Skyler Slaven grabbed granola bars and fruit cups from a small closet in an auditorium room at Ralston High School and tossed them into a plastic grocery bag.
Five long shelves that used to hold homecoming decorations are now fully stocked with hundreds of nonperishable items and toiletries — canned vegetables, toiletries, breakfast cereals, boxed pasta dinners and dessert mixes — and they’re all free for students.
Skyler’s single mom works as a nurse and has three teenage kids who are constantly devouring food.
“It helps a little bit,” said Skyler, 14, a freshman. Her mother “thought it was cool. She told me to get healthy food.”
The “R Pantry” opened in mid-January and is available to all students, who can shop after school on Fridays. Though the idea was sparked by one Ralston student, teens in three school clubs banded together to fill shelves, spread the word and request donations to help their fellow classmates.
Schools often hold canned food drives or collect money to donate to organizations and help needy families. Ralston’s pantry, however, is one of the few in the Omaha metro area that coordinate efforts within the school to provide aid to the district’s own students.
Nearly 45 percent of Ralston High students qualify for free or reduced-price lunch; that’s the biggest percentage in the metro area after Omaha Public Schools high schools.
“If you’re hungry, you’re focusing on being hungry, not learning, which is what we’re at school to do,” said organizer Nate Johnson, 18. “If we can reduce that for a lot of people, that’s a good thing.”
The idea arose in December, and students from three clubs (National Honor Society, Student Council and FAIR: Fairness, Acceptance, Identity and Respect) asked for donations from fellow students, teachers, staff, parents and alumni.
One administrator brings 12 half-gallon jugs of milk every week. Hy-Vee Supermarket in Ralston gives six boxes of various food items each week. An alum in the Kansas City area sent a check to the school.
“I’ve had people tell me that it’s really heartwarming to see that their community is coming together to do something like this,” said sophomore and FAIR member Amarra Rysedorph, 16.
About 40 kids shopped on the first Friday the pantry was open, and 40 on the second Friday. Teachers monitor the store and help students locate food or gather items into plastic bags, along with recommending that students take at least one healthful meal.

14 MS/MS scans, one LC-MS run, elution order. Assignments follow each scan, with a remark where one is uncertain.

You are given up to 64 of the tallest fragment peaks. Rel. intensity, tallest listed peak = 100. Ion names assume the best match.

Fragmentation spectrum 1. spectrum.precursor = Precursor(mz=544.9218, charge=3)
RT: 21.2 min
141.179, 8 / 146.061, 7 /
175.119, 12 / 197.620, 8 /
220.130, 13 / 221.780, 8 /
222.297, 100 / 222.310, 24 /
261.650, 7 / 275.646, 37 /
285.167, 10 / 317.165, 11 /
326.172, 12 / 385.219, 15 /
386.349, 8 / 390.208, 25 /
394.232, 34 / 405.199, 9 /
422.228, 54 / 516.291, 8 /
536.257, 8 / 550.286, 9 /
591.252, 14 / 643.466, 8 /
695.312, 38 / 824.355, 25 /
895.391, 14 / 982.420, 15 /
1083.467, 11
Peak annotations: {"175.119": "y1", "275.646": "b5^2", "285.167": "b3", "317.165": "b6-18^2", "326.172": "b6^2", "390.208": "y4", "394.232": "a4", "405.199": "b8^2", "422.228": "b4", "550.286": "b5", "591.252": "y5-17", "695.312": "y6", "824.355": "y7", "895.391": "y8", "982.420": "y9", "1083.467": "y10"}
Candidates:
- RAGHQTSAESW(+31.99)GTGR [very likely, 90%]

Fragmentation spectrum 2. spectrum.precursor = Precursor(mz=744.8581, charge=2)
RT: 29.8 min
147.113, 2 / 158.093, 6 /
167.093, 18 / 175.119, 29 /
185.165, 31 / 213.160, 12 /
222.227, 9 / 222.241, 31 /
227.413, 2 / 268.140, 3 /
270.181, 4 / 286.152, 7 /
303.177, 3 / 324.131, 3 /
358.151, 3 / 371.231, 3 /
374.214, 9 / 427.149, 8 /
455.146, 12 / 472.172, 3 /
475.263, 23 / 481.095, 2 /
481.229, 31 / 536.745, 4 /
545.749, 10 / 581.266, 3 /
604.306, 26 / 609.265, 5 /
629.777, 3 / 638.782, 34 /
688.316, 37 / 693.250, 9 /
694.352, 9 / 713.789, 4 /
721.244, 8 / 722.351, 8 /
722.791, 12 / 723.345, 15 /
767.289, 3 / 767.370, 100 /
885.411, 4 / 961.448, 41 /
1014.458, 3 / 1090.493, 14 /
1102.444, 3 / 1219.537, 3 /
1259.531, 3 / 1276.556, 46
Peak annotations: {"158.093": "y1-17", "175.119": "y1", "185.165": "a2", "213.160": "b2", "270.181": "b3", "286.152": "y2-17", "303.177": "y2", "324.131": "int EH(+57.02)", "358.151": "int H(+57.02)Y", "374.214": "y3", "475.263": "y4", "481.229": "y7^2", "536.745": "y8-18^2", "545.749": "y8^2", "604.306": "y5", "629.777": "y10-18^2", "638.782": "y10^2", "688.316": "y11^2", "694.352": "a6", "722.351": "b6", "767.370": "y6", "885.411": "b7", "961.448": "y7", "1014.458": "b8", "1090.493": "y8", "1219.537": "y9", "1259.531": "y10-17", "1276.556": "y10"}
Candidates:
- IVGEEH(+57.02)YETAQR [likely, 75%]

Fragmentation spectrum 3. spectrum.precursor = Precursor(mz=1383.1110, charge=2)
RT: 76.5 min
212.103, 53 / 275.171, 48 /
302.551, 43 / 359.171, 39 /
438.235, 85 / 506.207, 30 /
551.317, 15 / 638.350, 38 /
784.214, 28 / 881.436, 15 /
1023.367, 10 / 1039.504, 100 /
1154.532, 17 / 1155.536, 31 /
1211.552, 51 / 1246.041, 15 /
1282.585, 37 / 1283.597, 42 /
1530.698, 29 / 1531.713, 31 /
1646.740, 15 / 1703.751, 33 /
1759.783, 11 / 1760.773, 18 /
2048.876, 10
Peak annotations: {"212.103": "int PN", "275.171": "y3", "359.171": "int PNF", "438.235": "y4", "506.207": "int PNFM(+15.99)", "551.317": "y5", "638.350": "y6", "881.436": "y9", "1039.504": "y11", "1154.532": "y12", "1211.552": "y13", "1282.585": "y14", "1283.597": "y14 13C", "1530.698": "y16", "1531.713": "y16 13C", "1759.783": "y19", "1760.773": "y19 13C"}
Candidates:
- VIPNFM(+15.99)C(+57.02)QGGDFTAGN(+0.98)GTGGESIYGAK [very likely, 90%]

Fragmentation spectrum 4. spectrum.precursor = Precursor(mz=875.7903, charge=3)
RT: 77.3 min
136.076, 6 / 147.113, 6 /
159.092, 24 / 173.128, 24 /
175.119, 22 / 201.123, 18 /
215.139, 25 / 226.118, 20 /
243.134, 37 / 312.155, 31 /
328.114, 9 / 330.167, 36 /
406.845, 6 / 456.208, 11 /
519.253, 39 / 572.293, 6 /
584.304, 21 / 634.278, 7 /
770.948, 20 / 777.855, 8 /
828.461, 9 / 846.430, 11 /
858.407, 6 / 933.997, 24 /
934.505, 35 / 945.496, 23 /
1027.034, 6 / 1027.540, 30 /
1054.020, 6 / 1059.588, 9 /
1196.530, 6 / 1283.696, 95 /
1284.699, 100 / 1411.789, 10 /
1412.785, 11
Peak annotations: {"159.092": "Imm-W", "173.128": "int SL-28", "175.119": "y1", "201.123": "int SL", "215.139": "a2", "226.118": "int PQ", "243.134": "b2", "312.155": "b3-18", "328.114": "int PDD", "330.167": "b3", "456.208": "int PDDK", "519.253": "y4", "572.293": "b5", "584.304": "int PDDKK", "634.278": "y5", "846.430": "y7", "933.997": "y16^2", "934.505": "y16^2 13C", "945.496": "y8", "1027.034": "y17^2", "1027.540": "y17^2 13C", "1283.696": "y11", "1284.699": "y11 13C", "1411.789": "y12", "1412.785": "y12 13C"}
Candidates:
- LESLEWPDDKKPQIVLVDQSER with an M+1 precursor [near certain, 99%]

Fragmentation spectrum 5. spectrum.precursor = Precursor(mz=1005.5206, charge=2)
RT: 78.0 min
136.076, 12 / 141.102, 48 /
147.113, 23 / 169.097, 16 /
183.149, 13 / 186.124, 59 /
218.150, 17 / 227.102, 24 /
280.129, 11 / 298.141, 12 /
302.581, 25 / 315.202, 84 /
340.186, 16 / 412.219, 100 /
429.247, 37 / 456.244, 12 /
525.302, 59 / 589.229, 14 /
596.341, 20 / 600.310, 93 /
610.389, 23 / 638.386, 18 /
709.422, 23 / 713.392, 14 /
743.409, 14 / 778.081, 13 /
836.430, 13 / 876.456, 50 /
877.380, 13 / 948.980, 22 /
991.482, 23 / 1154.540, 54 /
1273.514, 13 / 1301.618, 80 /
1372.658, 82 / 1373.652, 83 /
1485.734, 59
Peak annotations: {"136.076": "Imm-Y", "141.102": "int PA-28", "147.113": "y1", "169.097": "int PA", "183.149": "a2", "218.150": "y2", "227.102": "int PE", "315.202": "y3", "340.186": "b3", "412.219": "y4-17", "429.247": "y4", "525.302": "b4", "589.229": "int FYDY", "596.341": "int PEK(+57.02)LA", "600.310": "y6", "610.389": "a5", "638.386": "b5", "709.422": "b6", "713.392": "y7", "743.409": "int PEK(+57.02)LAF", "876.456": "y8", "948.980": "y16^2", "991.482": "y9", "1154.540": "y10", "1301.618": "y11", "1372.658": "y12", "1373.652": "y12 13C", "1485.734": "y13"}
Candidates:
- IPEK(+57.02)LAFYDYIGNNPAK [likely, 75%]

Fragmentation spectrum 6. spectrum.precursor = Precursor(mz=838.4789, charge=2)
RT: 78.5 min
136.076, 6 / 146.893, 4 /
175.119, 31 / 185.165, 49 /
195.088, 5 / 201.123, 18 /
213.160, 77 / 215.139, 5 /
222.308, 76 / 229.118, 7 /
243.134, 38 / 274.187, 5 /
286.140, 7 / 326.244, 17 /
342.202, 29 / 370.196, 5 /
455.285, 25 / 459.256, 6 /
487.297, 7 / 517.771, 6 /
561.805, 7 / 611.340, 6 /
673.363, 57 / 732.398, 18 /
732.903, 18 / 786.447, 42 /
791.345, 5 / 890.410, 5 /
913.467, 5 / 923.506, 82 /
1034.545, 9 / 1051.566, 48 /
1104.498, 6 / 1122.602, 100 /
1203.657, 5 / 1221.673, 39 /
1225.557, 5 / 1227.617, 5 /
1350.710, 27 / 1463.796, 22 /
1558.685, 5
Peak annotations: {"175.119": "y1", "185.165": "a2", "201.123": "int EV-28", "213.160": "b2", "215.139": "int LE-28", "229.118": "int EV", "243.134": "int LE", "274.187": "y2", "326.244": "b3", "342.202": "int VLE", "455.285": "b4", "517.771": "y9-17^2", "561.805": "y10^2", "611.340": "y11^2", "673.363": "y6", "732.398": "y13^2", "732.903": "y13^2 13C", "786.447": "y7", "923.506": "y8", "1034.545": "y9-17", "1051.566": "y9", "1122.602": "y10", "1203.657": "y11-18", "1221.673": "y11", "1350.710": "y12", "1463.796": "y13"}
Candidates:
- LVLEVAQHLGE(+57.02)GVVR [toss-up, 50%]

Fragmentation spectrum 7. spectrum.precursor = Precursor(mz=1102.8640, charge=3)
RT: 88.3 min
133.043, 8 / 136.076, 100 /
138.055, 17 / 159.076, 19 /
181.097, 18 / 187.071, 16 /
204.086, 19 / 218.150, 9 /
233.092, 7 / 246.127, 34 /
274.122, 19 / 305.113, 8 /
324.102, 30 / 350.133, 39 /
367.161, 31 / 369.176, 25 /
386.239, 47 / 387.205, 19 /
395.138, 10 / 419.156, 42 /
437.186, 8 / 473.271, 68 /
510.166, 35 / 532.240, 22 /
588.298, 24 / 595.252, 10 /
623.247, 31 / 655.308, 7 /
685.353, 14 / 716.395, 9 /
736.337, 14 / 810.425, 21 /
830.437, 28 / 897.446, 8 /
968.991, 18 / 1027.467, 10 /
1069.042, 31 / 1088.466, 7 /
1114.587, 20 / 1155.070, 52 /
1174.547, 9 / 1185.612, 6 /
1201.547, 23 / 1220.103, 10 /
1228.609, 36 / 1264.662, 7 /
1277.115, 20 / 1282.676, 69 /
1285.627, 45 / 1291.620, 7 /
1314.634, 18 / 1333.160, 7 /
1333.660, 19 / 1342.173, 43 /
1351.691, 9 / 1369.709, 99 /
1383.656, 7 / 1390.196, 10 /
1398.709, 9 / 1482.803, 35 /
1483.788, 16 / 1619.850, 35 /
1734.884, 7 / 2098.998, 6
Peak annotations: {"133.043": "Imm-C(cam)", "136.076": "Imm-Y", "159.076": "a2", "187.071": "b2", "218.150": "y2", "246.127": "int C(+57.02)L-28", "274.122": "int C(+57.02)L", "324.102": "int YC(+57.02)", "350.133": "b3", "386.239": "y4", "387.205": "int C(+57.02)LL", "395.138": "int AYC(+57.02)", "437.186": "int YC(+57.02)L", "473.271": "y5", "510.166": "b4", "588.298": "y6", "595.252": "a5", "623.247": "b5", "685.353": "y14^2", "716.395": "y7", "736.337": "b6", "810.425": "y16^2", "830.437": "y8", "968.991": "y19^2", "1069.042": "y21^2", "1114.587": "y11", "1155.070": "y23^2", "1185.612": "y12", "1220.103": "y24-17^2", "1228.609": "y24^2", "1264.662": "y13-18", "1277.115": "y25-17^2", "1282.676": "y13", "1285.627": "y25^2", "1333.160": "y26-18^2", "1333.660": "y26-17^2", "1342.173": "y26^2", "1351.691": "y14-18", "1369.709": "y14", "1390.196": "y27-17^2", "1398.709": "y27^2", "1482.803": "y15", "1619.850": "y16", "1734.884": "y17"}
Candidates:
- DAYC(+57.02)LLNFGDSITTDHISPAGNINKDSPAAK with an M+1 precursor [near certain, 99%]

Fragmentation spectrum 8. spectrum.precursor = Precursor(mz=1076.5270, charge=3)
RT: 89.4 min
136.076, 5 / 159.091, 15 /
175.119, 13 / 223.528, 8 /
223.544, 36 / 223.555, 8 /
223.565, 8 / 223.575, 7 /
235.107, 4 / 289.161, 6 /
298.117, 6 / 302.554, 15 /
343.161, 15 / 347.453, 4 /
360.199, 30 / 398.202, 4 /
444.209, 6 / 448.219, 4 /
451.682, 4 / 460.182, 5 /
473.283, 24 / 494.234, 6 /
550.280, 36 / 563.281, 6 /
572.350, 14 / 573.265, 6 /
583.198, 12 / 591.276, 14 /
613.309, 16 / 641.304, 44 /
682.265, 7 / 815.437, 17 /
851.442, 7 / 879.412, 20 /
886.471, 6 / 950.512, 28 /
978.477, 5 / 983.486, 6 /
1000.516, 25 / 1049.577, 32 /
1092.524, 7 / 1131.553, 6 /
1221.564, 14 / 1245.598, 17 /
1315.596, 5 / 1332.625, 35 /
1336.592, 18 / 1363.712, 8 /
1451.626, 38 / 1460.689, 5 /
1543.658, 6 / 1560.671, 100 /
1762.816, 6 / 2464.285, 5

“They were kind of, like, ‘Is this real? I don’t have to pay for this?’ ” said secondary French teacher Dené Oglesby. “It’s good for them to see that there’s some parts of reality that might not always be so harsh.”
Deodorant, bread, pasta, spaghetti sauce, peanut butter and cereal were popular choices.
Toiletries were a surprising need, teachers said. One student took a toothbrush — the first new one in three years. Another grabbed a jar of peanut butter and a loaf of bread and excitedly told teachers the plan was to eat all weekend.
Ralston is not alone in helping to provide groceries to students.
Lincoln North Star High School holds an open market in the hallways once a month.
In a partnership with the Lincoln Food Bank, students, families and teachers can choose fruits, vegetables and canned food. The market is in its fifth year and helps about 130 people per month, representing anywhere from 500 to 700 family members, Principal Vann Price said.
“There’s no stigma. … I haven’t noticed that students are making fun of anyone,” Price said. “It’s my hope that it will continue for as long as it possibly can, because it’s been a very positive thing in our building.”
Westside Community Schools have had a food and toiletry pantry for more than 20 years and it is open to any family in the district. The 300-square-foot pantry is located near Westside High School and each month serves about 50 families, which typically shop every two weeks.
Students hold food drives to collect items for the pantry while teachers and administrators can give a few dollars on certain days to wear jeans.
Within OPS, schools work with outside organizations to provide services to kids.
The Food Bank for the Heartland helps 42 OPS schools — nearly half the district — by giving students backpacks full of food for the weekend.
At Field Club Elementary, nonprofit Completely Kids and the food bank help 188 kids with meals.
“It’s about networking, being connected to where we can find the most appropriate help based on the needs,” said Principal Barbara Wild.
The Ralston pantry could extend hours or offer clothing in the future, and students might make reusable bags out of T-shirts that R Pantry shoppers can use.
The students who organized the pantry said it’s important to help those in their own school who are struggling to be food secure.
“It will unify us,” said Shekinah Kiagiri, 18. “I think we’re all setting our differences apart to help a greater cause.”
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An earlier version of this story mistakenly referred to Skyler as a male.